DR. HORANIC'S PUBLICATIONS
How does nutrition affect

my child's oral health?

What foods cause tooth decay in children? 

While we often think of candy as a major cause of tooth decay, there are many other culprits, e.g., foods that are high in carbohydrates, some fruits, liquids, peanut butter, crackers, and potato chips. The frequency in which the foods are eaten and the time they remain as particles in the mouth are also causes of concern.   

Can decay affect infants? 
Yes. Tooth decay in infants and young children most often occurs in the upper front teeth, but may also affect other teeth. A baby's teeth can decay soon after they first appear, sometimes entering the underlying bone structure, hampering development of the permanent teeth. Frequentty referred to as baby bottle tooth decay, this is caused by long-term exposure of a child's teeth to liquids containing sugars. When a child consumes a sugary liquid, acid attacks the teeth and gums, causing decay.                              

Are children safe from soda and other beverages? 
Dentists believe that kids who consume too much soda and not enough nutritional beverages are prone to tooth decay and other serious ailments later in life, such as diabetes and osteoporosis. Drinking carbonated soft drinks regularly can contribute to the erosion of tooth enamel. Soft drinks contain sticky sugars that bacteria in our mouths use as an energy source. They break down into acids and adhere to tooth surfaces.                              

How does bacteria hurt teeth? 
Decay is caused by bacteria that feed on any food that contains sugars and carbohydrates. Decay occurs when solid or liquid food particles cling to the teeth or gums for long periods. Bacteria in the mouth use sugars to produce acid that attacks the enamel of the teeth, softening and then eroding them. Enamel breakdown leads to cavities. If erosion spreads beneath the enamel, pain and sensitivity may eventually result, causing nerve infection that may require a root canal.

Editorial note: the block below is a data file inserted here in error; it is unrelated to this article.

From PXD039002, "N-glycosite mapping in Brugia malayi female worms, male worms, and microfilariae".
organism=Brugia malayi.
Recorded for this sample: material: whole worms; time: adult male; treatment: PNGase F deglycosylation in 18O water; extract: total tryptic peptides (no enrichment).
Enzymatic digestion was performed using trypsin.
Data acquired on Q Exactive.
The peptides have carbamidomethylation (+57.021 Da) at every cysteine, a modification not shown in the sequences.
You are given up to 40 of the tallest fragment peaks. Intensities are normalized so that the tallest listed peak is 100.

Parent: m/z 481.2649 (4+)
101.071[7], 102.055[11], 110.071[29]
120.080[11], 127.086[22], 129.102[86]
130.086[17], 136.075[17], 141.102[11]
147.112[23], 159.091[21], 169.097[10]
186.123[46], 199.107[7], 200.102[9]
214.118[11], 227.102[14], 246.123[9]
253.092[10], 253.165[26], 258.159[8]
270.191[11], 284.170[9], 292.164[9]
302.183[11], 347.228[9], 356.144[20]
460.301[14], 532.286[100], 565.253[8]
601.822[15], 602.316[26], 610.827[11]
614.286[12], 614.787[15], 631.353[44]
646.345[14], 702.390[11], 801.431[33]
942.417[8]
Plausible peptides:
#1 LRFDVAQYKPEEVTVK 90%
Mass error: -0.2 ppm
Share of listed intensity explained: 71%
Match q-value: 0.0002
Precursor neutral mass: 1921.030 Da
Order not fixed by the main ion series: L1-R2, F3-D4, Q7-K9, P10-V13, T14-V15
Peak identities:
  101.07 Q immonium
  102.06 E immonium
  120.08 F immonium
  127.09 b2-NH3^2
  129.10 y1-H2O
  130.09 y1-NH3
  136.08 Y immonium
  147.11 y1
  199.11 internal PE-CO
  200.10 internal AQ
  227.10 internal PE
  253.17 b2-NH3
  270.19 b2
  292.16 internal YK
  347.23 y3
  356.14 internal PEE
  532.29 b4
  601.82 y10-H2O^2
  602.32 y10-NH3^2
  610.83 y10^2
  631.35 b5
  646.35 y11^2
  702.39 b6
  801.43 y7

My children rarely drink soda. Are they still at risk for tooth decay? 
Yes. Any prolonged exposure to soda can cause damage. Sipping a soft drink all afternoon is more harmful to your teeth than drinking a large soda with a meal and then not drinking any soda for the rest of the day. While many dentists advocate drinking nutritional beverages, such as milk, many agree soda should be consumed from a can rather than a bottle with a replaceable cap to discourage prolonged exposure to soda.                              

How can children prevent damage to their teeth? 
Children at school should rinse their mouth with water after meals, leaving their teeth free of sugar and acid. Children also should seek sources of fluoridation. If you purchase bottled water, be sure that it is fluoridated. Encourage children to drink tap or fountain water. Use a straw when drinking soda to keep sugar away from teeth. Remember, bottled juices are not a good alternative due to the high sugar content. Regular dental checkups, combined with brushing with fluoride toothpaste, will help protect children's teeth.                              

How can you help your child prevent tooth decay? 
Parents should take their child to the dentist prior to the age of three. Brushing teeth after meals, regular flossing, and fluoride treatments are the best ways to prevent tooth decay. Children should also be supervised as they brush. A good rule of thumb is that when children can dress themselves and tie their own shoes, they are then ready to brush unsupervised. Children should be supervised in proper flossing techniques until the age of 10. If you have any concerns about your child's dental health or want some tips on preventing tooth decay, ask your dentist.


ACCESSIBILITY